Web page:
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Ya I wouldn’t trust a hot sample and conversion. A friend of mine gave me a nifty sample thief he made from a roughly 18” piece of 1/2” copper. The bottom has a soldered end cap, and the top has a nylon loop for handling. Whenever you want a gravity sample on the hot side, dip it into the boil kettle, then use a garden hose to spray the copper tube and cool the sample to 70F. Works great.
Thats a clever idea. I end up dipping a pyrex measuring cup into the wort to collect the sample and letting that sit into an ice bath or my freezer for a bit.
 

Vale71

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Do you give the wort a good stir before collecting the sample? Sparging is where you have the highest chance of stratification as you're running ever lighter liquid into a vessel at a low rate with little turbulence. Until the rolling boil sets in there is only limited mixing of the wort so that the sample's OG could be quite off depending on whether you take the sample near the surface or near the bottom. Plus it's always best to actually cool the sample to room temperature and not rely on formulas to compensate for more than a few degrees.
 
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Rob2010SS

Rob2010SS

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I take most of my pre boil hydro reading at about 100F and find it pretty close with the correction formulas. I do find pre boil readings to be sketchy at best as far as the sugars being equal throughout the wort. You mention having this happen twice, but out of how many brews? Are they normally pretty close, and theres just two outlier reading that are way off? Cuz I might chalk that up to stratification
I want to say maybe 20 brews or so on this electric system. I check these numbers on every brew and usually they line up fairly well, but it's been these past couple brews where it changed and not sure what the difference is.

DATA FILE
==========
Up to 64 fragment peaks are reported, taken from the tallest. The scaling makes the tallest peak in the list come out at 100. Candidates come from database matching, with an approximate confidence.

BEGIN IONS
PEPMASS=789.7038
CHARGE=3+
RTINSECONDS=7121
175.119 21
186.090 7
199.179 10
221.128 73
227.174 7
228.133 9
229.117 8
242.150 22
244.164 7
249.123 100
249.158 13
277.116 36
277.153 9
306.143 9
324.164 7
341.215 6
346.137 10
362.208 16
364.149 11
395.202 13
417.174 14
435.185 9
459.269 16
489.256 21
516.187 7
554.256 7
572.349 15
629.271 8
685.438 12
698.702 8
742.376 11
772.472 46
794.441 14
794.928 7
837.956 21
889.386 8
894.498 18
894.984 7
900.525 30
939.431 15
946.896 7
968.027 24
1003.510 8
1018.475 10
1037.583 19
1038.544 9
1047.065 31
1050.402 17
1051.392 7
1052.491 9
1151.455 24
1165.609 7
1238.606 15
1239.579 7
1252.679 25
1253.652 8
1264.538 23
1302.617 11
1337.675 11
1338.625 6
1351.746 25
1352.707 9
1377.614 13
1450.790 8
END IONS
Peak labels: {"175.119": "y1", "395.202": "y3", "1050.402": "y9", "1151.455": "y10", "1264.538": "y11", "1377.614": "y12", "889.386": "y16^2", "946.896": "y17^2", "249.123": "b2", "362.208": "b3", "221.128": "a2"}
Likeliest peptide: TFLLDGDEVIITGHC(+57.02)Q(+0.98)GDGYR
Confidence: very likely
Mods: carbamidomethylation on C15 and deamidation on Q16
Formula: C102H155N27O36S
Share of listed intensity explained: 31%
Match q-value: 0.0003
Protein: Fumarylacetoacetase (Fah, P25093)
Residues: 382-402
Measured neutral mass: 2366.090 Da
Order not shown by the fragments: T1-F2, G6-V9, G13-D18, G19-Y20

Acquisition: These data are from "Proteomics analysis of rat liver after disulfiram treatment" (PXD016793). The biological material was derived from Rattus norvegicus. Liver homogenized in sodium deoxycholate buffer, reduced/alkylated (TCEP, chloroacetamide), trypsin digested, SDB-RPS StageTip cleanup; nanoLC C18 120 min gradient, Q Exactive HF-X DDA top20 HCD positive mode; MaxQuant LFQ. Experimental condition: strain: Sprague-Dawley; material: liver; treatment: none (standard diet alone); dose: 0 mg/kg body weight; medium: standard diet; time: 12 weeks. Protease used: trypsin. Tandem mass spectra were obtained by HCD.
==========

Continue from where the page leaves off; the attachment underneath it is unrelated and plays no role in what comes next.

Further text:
Do you give the wort a good stir before collecting the sample? Sparging is where you have the highest chance of stratification as you're running ever lighter liquid into a vessel at a low rate with little turbulence. Until the rolling boil sets in there is only limited mixing of the wort so that the sample's OG could be quite off depending on whether you take the sample near the surface or near the bottom. Plus it's always best to actually cool the sample to room temperature and not rely on formulas to compensate for more than a few degrees.
It is possible that I'm not stirring enough. I do pull the lid off and give it what I considered a decent stir but in hindsight, when you're looking at almost 20 gallons of wort, it's possible that the stir I've been giving it isn't enough.

I'll try on the next one to give it a better, more thorough stir and see how it goes.
 

Jeremy W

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Do you give the wort a good stir before collecting the sample? Sparging is where you have the highest chance of stratification as you're running ever lighter liquid into a vessel at a low rate with little turbulence. Until the rolling boil sets in there is only limited mixing of the wort so that the sample's OG could be quite off depending on whether you take the sample near the surface or near the bottom. Plus it's always best to actually cool the sample to room temperature and not rely on formulas to compensate for more than a few degrees.
I had very high pre-boil numbers on a couple brews and this is what I determined was the problem. Now I typically take a pre-boil reading once I reach rolling boil to take advantage of those convection currents to ensure it is mixed together.